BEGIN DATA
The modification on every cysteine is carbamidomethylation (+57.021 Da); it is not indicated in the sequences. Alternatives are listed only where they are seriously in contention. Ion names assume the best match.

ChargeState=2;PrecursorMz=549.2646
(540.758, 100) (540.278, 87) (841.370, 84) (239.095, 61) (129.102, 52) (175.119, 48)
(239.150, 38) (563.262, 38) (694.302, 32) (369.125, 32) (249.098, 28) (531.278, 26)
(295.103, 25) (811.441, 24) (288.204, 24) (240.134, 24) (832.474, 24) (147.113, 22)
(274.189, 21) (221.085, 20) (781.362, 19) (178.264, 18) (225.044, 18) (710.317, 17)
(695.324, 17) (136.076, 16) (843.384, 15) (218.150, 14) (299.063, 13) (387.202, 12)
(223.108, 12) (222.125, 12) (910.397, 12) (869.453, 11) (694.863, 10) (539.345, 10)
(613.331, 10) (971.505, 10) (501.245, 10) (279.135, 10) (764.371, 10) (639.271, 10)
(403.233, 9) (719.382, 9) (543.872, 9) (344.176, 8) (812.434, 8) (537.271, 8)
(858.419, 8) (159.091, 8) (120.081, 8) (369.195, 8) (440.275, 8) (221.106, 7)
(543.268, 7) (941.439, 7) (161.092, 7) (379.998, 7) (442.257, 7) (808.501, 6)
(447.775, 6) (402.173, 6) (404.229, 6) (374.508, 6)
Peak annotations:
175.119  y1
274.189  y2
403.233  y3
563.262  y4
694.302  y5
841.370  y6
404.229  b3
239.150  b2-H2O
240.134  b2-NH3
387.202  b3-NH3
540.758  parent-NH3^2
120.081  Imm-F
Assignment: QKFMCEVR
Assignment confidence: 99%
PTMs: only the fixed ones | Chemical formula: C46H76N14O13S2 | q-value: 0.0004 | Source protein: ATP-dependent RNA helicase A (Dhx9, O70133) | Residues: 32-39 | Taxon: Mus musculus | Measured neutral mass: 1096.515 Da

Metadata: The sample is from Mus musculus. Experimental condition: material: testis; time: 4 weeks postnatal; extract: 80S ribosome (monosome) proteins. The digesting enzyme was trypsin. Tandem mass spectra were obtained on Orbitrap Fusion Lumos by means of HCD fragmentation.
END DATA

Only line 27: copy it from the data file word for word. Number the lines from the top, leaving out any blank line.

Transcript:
Assignment: QKFMCEVR